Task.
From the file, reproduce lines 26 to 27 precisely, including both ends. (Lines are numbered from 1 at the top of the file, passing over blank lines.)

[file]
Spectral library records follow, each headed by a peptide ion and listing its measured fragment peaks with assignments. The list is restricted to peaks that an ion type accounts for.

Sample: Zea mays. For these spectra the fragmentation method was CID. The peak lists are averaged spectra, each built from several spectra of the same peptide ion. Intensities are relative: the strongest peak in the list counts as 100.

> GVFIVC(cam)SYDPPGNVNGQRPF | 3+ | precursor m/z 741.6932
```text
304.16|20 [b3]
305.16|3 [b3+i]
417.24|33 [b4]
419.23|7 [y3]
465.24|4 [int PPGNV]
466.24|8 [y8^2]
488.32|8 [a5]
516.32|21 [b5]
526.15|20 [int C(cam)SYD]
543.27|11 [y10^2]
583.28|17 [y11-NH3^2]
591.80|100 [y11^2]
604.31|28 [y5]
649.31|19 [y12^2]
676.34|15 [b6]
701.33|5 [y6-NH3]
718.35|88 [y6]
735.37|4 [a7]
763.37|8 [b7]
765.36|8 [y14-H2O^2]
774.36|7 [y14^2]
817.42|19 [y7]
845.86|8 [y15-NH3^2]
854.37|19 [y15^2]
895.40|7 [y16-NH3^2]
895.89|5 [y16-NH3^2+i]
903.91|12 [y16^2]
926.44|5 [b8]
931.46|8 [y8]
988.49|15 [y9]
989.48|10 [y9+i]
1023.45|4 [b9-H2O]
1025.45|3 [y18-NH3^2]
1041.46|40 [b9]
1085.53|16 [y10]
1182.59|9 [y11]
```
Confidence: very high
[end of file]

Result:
817.42|19 [y7]
845.86|8 [y15-NH3^2]